clinical topic updates

The Importance of Next-Generation Sequencing in Guiding Therapy Selection

by Matthew P. Goetz, MD


Our understanding of the genetic and molecular alterations associated with hormone receptor–positive (HR+)/human epidermal growth factor receptor 2–negative (HER2-) breast cancer is improving. Next-generation sequencing (NGS) may help shed light on mechanisms of treatment resistance.

Expert Commentary

Matthew P. Goetz, MD

Consultant and Erivan K. Haub Family Professorship in Cancer Research Honoring Richard F. Emslander, M.D.
Division of Medical Oncology, Department of Oncology
Mayo Clinic
Professor of Oncology and Pharmacology
Mayo Clinic College of Medicine and Science
Rochester, MN

"In patients who are treated with aromatase inhibitors, acquired ESR1 mutations drive endocrine resistance and are a focal point for research into new approaches to hormone therapy.”

Matthew P. Goetz, MD

NGS has become a standard approach for the management of HR+/HER2- metastatic breast cancer (MBC). Approximately 30% to 40% of these patients exhibit a PIK3CA mutation. These tend to be truncal mutations, meaning that they are present from the start of the tumor's development. Additional mutations that are targetable include BRCA/PALB2 mutations (poly [ADP-ribose] polymerase inhibitors) and ESR1 mutations (elacestrant).

For patients with newly diagnosed estrogen receptor–positive (ER+)/HER2- MBC who are eligible to begin therapy with a CDK4/6 inhibitor and in whom a large survival benefit has been observed with ribociclib, a common question is: Should the presence or absence of a germline or somatic alteration alter the recommendation away from a CDK4/6 inhibitor in favor of a targeted approach such as alpelisib for PIK3CA-mutated disease or olaparib for BRCA-mutated disease? The answer is that there are no data suggesting that we should be substituting these targeted approaches for a CDK4/6 inhibitor. However, a critical question is determining whether we can identify biomarkers for patients at risk for primary endocrine resistance. For these individuals, targeted approaches against PI3K/AKT/mTOR and/or BRCA mutations may lead to better outcomes compared with those associated with CDK4/6 inhibitor therapy. 

For patients with a PIK3CA mutation, alpelisib, a selective inhibitor of PI3Kα, was tested in the phase 3 SOLAR-1 study and following a CDK4/6 inhibitor in the phase 2 BYLieve trial. In the SOLAR-1 trial, patients with PIK3CA-mutated, HR+/HER2- advanced breast cancer that had progressed during or after treatment with endocrine therapy exhibited significantly longer progression-free survival (PFS) when they received alpelisib plus fulvestrant compared with placebo plus fulvestrant, with researchers reporting an estimated 35% lower risk of progression or death. In the BYLieve trial, the median PFS was 7.3 months.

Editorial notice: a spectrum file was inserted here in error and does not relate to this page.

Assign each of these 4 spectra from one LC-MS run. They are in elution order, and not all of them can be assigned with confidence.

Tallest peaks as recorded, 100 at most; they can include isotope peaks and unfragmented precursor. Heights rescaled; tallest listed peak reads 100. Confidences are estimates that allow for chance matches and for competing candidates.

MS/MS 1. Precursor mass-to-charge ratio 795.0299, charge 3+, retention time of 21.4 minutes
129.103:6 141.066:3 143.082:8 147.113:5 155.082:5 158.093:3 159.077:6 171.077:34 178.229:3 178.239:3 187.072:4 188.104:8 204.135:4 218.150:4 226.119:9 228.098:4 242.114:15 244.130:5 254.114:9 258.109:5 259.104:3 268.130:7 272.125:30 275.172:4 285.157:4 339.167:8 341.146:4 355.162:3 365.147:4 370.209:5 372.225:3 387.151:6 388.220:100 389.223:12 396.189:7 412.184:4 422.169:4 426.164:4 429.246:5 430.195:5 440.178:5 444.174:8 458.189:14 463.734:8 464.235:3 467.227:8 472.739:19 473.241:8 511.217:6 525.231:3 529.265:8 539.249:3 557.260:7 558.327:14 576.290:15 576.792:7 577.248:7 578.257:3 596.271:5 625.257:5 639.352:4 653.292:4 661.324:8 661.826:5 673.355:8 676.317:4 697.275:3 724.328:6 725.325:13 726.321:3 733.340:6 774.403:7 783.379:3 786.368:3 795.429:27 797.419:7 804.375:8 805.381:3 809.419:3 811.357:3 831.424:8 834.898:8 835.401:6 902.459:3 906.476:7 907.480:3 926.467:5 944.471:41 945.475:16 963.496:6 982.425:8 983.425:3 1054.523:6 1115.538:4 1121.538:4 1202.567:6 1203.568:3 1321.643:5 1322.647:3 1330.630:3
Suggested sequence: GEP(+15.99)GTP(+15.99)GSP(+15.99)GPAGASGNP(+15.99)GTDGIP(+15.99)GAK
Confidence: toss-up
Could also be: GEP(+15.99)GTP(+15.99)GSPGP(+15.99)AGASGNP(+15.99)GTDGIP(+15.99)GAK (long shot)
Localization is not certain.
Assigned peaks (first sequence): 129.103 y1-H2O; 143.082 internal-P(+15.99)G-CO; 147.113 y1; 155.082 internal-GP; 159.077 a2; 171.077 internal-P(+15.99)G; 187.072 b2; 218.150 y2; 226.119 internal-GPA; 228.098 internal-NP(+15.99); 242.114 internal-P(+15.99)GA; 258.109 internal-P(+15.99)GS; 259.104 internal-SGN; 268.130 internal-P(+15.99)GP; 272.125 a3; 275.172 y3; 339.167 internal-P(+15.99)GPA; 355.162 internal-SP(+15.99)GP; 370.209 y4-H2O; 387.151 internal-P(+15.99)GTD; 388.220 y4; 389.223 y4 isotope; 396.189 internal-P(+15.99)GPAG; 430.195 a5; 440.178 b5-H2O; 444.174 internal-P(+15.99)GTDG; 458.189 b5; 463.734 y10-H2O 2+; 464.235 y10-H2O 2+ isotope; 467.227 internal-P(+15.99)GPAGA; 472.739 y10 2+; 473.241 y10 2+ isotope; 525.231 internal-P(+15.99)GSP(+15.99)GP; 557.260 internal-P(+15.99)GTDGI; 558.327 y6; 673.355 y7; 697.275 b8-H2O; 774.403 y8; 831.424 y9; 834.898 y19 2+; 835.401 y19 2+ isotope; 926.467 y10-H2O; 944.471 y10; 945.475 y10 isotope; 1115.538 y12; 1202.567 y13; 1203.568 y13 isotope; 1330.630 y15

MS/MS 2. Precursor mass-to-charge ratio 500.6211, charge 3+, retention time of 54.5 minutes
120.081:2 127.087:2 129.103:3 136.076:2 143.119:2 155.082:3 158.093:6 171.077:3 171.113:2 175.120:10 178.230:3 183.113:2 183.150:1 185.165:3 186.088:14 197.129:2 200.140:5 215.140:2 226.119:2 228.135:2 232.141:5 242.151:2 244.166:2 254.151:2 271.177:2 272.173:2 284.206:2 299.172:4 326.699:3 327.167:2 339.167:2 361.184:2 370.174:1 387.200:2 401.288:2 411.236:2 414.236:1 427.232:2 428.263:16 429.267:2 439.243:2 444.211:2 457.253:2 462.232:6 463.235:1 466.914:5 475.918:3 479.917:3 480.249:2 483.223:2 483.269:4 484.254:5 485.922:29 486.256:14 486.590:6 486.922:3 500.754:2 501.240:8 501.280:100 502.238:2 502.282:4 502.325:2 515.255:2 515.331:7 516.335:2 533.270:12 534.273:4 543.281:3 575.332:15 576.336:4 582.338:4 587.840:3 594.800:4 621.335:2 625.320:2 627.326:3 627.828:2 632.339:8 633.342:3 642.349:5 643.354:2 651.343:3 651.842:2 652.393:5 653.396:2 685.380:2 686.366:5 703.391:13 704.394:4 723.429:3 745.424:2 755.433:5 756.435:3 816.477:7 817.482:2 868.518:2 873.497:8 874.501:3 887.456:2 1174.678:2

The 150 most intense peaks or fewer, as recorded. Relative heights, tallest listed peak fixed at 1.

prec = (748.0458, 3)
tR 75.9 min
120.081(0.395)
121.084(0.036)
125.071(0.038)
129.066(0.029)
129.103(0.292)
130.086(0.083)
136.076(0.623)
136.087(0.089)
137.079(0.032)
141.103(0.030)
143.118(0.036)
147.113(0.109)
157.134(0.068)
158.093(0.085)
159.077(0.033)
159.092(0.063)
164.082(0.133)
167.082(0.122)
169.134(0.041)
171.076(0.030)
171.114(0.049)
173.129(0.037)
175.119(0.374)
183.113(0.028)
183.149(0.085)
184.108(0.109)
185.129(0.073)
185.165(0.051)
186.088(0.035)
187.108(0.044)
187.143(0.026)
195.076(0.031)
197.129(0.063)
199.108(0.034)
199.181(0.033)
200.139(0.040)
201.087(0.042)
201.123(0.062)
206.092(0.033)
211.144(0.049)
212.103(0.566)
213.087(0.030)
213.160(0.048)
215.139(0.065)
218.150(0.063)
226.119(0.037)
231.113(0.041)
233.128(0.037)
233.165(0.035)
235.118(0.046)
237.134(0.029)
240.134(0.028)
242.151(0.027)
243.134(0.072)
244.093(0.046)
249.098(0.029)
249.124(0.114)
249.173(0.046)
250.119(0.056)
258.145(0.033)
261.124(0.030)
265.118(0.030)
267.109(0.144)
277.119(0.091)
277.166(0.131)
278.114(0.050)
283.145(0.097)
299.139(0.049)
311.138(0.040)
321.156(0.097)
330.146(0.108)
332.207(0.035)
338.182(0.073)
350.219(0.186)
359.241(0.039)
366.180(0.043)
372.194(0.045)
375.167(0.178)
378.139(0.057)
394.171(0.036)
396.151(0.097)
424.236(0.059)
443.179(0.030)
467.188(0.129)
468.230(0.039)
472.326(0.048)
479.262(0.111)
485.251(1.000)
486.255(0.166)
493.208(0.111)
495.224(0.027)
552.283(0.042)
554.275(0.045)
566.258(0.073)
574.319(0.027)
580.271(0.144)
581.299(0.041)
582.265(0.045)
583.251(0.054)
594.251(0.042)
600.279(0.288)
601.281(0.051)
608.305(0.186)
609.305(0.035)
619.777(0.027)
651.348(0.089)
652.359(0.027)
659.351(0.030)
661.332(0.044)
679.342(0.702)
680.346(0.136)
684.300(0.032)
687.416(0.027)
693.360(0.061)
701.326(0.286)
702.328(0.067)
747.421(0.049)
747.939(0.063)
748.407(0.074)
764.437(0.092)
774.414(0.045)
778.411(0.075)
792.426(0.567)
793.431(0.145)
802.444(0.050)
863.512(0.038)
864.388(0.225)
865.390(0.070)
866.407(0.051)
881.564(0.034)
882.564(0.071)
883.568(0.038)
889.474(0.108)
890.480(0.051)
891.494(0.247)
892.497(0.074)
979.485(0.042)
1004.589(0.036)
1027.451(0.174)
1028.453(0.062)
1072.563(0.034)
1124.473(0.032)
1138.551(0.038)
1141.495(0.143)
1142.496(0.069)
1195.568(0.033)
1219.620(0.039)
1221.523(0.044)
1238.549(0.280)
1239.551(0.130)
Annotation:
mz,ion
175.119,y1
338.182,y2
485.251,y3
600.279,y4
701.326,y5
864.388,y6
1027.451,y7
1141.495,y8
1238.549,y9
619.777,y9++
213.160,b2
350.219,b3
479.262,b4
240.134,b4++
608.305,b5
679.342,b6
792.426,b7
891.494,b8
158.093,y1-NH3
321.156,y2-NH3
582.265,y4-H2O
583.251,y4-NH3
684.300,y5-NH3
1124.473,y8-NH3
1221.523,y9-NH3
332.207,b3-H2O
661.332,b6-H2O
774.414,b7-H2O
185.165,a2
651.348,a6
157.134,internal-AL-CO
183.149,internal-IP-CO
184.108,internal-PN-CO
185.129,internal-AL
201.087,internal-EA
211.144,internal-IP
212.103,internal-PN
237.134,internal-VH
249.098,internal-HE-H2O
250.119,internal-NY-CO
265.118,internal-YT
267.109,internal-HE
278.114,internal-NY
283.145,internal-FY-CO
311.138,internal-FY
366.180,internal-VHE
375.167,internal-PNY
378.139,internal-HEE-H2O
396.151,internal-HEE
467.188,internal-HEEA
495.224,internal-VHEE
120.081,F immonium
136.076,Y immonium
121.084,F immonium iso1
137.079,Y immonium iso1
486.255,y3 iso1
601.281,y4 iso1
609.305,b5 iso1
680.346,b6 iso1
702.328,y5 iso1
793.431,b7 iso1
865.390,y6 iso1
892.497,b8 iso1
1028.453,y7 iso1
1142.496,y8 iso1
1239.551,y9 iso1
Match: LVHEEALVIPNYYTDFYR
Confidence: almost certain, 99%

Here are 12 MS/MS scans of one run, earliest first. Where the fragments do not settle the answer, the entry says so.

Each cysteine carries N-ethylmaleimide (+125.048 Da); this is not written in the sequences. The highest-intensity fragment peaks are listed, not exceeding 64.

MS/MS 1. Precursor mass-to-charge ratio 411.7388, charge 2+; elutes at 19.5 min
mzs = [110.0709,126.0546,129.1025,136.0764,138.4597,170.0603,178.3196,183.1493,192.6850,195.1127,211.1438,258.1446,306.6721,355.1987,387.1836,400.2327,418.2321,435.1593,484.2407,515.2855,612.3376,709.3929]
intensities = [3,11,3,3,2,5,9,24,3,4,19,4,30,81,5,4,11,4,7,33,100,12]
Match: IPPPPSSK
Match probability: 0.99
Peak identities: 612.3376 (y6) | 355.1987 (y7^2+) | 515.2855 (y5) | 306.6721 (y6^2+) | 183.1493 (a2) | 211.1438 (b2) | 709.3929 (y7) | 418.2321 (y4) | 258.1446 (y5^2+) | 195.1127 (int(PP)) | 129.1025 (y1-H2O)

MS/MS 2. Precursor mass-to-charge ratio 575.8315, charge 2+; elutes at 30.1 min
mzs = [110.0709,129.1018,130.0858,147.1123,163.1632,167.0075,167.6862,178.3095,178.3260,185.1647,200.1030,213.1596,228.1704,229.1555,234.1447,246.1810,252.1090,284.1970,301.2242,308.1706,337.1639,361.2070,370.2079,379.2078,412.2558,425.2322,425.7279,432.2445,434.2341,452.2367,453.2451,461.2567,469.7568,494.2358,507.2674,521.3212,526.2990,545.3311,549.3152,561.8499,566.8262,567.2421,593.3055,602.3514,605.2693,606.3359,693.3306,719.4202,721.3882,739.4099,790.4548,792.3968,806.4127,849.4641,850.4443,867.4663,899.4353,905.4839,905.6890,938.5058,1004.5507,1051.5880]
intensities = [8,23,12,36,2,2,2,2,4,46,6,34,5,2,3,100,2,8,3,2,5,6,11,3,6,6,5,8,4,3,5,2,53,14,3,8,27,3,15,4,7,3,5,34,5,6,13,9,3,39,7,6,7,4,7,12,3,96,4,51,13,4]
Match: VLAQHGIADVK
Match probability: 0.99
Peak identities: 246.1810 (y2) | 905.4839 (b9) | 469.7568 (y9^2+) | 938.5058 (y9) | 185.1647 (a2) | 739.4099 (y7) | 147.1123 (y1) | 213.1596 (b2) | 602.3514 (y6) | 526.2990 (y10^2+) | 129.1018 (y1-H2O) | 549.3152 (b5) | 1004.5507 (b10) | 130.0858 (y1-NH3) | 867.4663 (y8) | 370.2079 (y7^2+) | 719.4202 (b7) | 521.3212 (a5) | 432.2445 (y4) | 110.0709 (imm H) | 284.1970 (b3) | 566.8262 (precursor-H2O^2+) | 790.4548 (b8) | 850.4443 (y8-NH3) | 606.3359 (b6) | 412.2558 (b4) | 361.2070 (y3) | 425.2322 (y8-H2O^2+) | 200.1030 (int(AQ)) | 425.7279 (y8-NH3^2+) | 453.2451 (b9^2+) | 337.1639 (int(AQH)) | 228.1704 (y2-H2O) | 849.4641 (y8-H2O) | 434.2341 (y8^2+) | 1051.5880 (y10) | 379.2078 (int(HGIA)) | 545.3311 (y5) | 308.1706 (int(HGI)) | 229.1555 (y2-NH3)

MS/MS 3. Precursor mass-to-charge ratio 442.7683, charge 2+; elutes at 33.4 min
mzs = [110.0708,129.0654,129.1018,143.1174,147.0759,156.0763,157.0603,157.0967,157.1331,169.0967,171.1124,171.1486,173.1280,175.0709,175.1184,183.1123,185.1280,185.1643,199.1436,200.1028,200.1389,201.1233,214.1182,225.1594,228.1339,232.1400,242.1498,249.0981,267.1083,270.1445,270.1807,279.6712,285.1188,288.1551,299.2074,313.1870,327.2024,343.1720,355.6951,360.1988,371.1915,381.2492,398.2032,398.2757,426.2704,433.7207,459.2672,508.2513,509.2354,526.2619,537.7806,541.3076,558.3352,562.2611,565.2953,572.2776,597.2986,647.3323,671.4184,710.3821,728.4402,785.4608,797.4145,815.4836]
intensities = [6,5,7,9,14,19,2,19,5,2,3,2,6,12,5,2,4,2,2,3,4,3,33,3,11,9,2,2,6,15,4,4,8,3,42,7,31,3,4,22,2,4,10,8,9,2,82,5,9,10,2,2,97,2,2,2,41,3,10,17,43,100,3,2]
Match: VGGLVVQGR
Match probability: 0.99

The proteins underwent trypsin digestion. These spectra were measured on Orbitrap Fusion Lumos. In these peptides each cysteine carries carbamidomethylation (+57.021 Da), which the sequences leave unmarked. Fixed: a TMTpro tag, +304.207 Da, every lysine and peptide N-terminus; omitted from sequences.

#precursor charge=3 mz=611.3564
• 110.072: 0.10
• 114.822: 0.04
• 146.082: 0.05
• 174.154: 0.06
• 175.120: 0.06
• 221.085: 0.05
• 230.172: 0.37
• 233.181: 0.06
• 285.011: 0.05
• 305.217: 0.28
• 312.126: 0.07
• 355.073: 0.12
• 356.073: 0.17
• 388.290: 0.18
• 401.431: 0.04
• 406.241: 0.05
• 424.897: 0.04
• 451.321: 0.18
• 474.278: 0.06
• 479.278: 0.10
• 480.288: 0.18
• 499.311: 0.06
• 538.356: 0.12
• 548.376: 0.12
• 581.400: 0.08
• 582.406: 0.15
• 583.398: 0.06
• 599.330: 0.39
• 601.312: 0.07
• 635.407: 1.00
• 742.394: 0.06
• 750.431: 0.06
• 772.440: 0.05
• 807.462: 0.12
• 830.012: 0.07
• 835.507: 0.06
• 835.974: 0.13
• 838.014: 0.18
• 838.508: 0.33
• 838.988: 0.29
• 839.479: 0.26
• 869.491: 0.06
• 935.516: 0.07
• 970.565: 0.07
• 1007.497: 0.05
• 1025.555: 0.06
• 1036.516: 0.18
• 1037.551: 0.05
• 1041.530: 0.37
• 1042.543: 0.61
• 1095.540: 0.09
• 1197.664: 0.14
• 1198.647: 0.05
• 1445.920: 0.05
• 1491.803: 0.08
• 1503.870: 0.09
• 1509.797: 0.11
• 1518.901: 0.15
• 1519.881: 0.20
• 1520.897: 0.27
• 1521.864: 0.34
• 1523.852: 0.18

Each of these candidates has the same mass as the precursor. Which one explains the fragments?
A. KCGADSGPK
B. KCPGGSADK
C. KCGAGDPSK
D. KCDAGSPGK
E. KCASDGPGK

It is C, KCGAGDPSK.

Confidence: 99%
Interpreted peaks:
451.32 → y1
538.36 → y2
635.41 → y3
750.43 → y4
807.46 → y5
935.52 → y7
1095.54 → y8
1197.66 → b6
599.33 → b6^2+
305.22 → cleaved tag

In the phase 3 CAPItello-291 trial, patients with endocrine-resistant ER+/HER2- breast cancer who had progressed on endocrine therapy were randomized to capivasertib, a pan-AKT inhibitor, plus fulvestrant vs fulvestrant alone. In this study, there were dual end points (ie, PFS overall and in the AKT-altered cohort). Capivasertib plus fulvestrant significantly improved PFS compared with fulvestrant alone, both overall and in the AKT-altered subset (PIK3CA, PTEN loss, or AKT mutations). Importantly, prior CDK4/6 inhibitor therapy was a stratification factor, and the benefit was seen in all subgroups, including those on prior CDK4/6 inhibitors.

In patients who are treated with aromatase inhibitors, acquired ESR1 mutations drive endocrine resistance and are a focal point for research into new approaches to hormone therapy. The recently US Food and Drug Administration–approved selective estrogen receptor degrader (SERD) elacestrant improved PFS compared with fulvestrant in patients with MBC with prior progression on a CDK4/6 inhibitor and an ESR1 mutation. Other SERDs, such as camizestrant, imlunestrant, giredestrant, and ARV-471, as well as the selective estrogen receptor modulator (SERM) lasofoxifene, have demonstrated preliminary evidence of antitumor activity in this same setting. Ongoing studies will be evaluating these novel SERDs and SERMs in combination with CDK4/6 inhibitors and other targeted approaches.  

Finally, NGS may also identify a variety of rare mutations, such as NTRK translocations. Moreover, tumor mutation burden identified by NGS may allow patients with HR+ breast cancer to be eligible for the drug pembrolizumab.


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